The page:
New Weather Station Finally Installed

My wonderful wife got me a new weather station a while ago; I’d been waiting for my nephew to be in the area and we’d install it together. But I just couldn’t wait any longer, so I started thinking about how I’d do the install. Several things had to be taken into account:

  • The weather station has to be completely clear of ground turbulence. This is something the old one wasn’t.
  • I have to be able to get to it to service it; to clean out the rain collector, and every few years, change the backup battery.
  • It has to be in a location where it samples the weather from the Ravine – the winds are different down there by the Ravine, as are the temperatures. I’ve seen as much as a 4° difference in temperature, plus wind velocity differences of as much as 10 knots.

In thinking about how I’d put it up, I came up with the idea of using an extendable painting pole – perfect for the job, as it’s UV-resistant, it collapses down to a usable height for servicing, and if the weather station gets knocked off-angle (due to a bird landing on it or some such thing) it’s easily re-pointed to the right direction.

The weather station requires about a 1-1/2″ pole for mounting. The end of the painting pole is much less than that, but if you remove the last extension segment, the poly-material that makes up the top clamp is exactly the right size. You have to have a sharp knife (I didn’t think to try a hacksaw) to slit the poly-material so that the last extension segment will pull completely out. Then the U-bolt for the weather station not only grips the poly-material, but locks everything nicely in place. This leaves you with a single-extension painting pole that is stiff and stout enough to support the weather station.

Here’s a photo of it in action last night. Dara is on sniffabout here, and so is included for ‘cute factor’.

(Click to enlarge and zoom in.)
Some statistics: The new weather station is a Davis Vantage Vue; the painting pole is a two-extension-segment fiberglass and aluminum model I got from Amazon. Both are Made In America.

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The Owls Are Back!

Tonight, I am sitting out and reading, and I heard something I have been missing since Spring:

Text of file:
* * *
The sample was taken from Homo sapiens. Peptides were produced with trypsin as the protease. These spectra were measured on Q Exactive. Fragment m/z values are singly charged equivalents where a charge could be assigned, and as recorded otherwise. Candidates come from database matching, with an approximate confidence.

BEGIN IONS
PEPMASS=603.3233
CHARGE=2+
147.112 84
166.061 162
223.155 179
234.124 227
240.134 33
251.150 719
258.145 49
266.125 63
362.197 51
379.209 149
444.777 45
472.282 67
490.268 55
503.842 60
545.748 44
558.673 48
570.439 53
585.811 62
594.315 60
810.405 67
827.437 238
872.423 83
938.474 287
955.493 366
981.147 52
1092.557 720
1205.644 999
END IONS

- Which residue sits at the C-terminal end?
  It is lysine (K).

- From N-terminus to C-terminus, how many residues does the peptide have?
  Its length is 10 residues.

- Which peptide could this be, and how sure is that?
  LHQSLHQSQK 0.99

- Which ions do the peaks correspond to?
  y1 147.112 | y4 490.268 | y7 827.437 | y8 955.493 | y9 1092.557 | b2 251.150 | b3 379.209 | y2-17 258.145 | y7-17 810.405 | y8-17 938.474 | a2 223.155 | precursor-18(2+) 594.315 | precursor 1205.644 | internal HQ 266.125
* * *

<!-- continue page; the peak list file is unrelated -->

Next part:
Owl calls.

From across the Ravine, I heard a Great Horned Owl hooting away, and later, his hunting call: “aaaaaAAAAAH?”

And later, another owl call, one I’ve not heard in a long time-perhaps a Snowy…?

The Hunter’s Moon is waxing, and the strong winds are making the leaves dance upon the meadows; Winter is coming quickly, and may it not be as harsh as it was last year.

Tonight, Deneb is bright overhead, and the winds have quieted, leaving a chilling cold in their wake.

The hills shift gently into chilly silence, as people finally arrive home from a hard day’s work.

I am fortunate to be here tonight to listen and observe.

God’s glory sometimes whispers quietly, in the cooling stillness of a darkening evening, rather than the blazing glory of a  spectacular sunrise.

May we always have the ears to hear the attestation of his love. Even in the cold and dark.

Autumn Arrives… Bringing Back our Spotted Owl (With Photos)

So today is the Autumnal Equinox.

When I learned of this, I initially thought, ‘So what’, right?’  I’ve seen so many of these….

But tonight has been a serious bookmark on the change of seasons of this year.

First, the sunset was a study in subtleties:

And then… It was a God moment.

I heard the most quietest of sounds from the garden.

And there… Over there…. Yes, what’s that…? There was our local Spotted Owl. (Sorry for the crummy cellphone pic; you use what you have.)

I’ve been trying to see her for the longest time. And tonight, there she was! 

She was hunting mice…

.. And she was successful.

.A minute after this pic, I saw her quietly pounce on something next to the garden fence.

And after a few more moments, she flew away… no more than ten feet past me, with something in her talons. I wish I’d had my glasses on, but that’s the way these things are meant to be.